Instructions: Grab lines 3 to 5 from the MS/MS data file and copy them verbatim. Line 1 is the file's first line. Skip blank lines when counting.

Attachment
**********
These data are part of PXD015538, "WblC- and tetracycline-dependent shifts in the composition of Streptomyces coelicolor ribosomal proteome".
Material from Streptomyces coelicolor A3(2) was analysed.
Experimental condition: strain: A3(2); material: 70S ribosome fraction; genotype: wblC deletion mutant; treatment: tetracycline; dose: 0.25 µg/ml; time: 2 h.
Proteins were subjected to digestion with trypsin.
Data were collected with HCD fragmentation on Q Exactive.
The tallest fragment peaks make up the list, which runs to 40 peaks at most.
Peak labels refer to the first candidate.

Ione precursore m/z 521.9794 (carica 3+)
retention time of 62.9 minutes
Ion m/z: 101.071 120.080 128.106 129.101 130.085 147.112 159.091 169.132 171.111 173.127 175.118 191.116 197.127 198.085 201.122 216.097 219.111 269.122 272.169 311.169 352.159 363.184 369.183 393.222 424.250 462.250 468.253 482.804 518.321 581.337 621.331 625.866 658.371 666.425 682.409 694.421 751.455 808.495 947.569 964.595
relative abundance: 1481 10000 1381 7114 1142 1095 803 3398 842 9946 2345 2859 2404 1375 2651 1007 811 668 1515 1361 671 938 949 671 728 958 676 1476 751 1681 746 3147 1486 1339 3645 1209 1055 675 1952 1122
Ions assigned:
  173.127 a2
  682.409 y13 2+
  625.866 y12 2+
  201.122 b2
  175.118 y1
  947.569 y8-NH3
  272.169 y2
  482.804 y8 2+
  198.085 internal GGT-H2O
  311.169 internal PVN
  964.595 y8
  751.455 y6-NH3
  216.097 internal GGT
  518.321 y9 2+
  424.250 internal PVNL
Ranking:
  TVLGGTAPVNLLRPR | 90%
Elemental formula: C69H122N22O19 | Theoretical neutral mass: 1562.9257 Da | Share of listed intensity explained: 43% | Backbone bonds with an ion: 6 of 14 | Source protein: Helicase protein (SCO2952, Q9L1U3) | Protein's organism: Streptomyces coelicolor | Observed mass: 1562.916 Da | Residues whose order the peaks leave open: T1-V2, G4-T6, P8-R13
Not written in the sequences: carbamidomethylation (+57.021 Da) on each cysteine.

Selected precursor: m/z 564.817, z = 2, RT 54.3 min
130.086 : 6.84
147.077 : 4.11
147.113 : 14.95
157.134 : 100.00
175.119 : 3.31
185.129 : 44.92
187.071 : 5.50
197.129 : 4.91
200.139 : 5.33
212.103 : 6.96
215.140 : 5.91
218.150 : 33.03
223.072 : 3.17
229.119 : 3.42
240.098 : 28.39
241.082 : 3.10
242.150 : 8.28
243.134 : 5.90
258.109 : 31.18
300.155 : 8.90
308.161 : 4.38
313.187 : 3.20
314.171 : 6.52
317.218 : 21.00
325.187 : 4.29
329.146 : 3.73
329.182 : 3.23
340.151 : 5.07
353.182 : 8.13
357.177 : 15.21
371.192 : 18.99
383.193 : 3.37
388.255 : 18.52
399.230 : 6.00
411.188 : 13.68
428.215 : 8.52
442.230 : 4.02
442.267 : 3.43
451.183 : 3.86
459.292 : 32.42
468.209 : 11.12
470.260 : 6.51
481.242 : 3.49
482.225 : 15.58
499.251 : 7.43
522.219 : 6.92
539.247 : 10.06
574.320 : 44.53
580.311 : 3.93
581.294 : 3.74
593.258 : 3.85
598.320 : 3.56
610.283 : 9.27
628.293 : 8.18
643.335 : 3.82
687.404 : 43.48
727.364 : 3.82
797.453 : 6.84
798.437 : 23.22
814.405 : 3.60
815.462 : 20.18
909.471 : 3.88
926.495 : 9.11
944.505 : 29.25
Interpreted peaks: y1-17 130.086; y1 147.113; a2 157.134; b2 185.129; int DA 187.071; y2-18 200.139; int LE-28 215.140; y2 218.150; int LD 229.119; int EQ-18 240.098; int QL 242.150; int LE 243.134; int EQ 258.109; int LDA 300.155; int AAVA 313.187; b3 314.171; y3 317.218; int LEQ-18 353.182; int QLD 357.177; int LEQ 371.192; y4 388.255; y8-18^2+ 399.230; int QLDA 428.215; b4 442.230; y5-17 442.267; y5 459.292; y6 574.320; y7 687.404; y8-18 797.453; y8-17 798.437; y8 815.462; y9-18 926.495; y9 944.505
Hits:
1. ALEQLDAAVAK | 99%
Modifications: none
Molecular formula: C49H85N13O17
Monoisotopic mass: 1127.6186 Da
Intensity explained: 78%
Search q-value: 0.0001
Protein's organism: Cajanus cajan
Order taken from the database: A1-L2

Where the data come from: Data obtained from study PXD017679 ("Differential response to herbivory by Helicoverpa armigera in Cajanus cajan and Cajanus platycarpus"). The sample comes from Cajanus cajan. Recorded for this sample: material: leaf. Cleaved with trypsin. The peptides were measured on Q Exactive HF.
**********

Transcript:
Experimental condition: strain: A3(2); material: 70S ribosome fraction; genotype: wblC deletion mutant; treatment: tetracycline; dose: 0.25 µg/ml; time: 2 h.
Proteins were subjected to digestion with trypsin.
Data were collected with HCD fragmentation on Q Exactive.